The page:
`TAKE the bus, and leave the ducking to us.'' That variant on the old Greyhound Bus slogan must be in many passengers' minds these days. Gunshots have been fired at some 26 Greyhound buses around the country - wounding several passengers - since the company's drivers and other workers began a strike March 2. Other violence against the company has been reported, too. Last week a bus was burned in a Greyhound garage in Boston, with the signs pointing to arson. Who's responsible for the shootings and burning? The Amalgamated Transit Union, which represents the workers? The company, in a Machiavellian attempt to discredit the union? Embittered workers, acting without union sanction? Or just trigger-happy thrill-seekers? (Greyhound sued the union Monday, claiming criminal disruption.)
The best bet is that the terrorism has been committed by a handful of militant renegade workers, and possibly some copycat outsiders. Union leaders say they are powerless to stop the violence.
Certainly the union should do all in its power to control hotheaded members. But if the strike leaders are sincere in decrying the reprehensible incidents, then Greyhound's management is acting irresponsibly in refusing to negotiate until the incidents end. For only progress toward a settlement is likely to put a stop to the flying bullets that are endangering innocent passengers.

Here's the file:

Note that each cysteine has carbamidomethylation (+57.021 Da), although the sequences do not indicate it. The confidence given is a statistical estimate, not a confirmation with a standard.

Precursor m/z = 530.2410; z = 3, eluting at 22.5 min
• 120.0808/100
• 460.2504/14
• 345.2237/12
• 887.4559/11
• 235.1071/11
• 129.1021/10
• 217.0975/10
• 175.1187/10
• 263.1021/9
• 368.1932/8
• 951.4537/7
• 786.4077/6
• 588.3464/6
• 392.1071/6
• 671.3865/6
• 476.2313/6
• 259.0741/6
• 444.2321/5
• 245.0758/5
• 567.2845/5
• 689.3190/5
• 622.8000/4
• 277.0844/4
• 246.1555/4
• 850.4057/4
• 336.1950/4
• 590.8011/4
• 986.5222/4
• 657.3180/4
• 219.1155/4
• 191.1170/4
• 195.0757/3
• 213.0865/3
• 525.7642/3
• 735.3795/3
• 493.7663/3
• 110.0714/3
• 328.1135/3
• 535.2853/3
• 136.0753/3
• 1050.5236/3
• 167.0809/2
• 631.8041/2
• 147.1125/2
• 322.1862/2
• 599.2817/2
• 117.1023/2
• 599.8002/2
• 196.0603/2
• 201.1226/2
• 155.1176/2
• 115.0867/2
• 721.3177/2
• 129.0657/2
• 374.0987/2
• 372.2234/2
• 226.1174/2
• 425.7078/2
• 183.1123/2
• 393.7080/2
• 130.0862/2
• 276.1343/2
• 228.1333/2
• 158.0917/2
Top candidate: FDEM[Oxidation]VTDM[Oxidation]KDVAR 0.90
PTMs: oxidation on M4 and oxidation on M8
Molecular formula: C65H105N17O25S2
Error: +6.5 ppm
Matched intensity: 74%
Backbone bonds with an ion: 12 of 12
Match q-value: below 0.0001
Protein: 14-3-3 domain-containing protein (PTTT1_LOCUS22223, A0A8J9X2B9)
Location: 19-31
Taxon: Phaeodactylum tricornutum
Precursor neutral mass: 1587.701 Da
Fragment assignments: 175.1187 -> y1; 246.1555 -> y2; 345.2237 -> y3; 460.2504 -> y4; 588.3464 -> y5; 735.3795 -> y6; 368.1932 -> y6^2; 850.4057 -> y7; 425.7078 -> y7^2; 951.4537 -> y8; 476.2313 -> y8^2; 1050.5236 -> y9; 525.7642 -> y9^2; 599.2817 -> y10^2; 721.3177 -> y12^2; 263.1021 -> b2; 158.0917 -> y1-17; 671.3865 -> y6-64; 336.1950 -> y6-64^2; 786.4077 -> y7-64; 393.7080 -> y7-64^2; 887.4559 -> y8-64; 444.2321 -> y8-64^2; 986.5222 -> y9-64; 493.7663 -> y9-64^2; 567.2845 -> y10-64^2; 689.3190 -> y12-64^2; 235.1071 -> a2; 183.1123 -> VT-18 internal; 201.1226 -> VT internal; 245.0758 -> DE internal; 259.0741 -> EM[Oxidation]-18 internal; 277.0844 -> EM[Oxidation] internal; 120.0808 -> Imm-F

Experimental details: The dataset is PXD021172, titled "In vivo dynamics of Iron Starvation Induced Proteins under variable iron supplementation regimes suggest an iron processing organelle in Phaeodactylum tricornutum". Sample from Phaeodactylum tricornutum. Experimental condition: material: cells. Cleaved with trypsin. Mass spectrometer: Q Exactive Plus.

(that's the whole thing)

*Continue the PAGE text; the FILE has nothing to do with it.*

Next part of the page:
Some observers think that Greyhound is out to bust the union. The company denies this. But consider: Hiring replacement drivers in a tight labor market, Greyhound is having to woo experienced drivers from other companies. That can't be cheap. So will the company really save much money by refusing to reinstate wage cuts Greyhound workers took several years ago? Maybe it just wants to replace union workers with nonunion ones.
That's its prerogative, as long as it doesn't commit unfair labor practices. But it would be shameful if Greyhound's labor-relations strategy is providing cover for reckless men with rifles.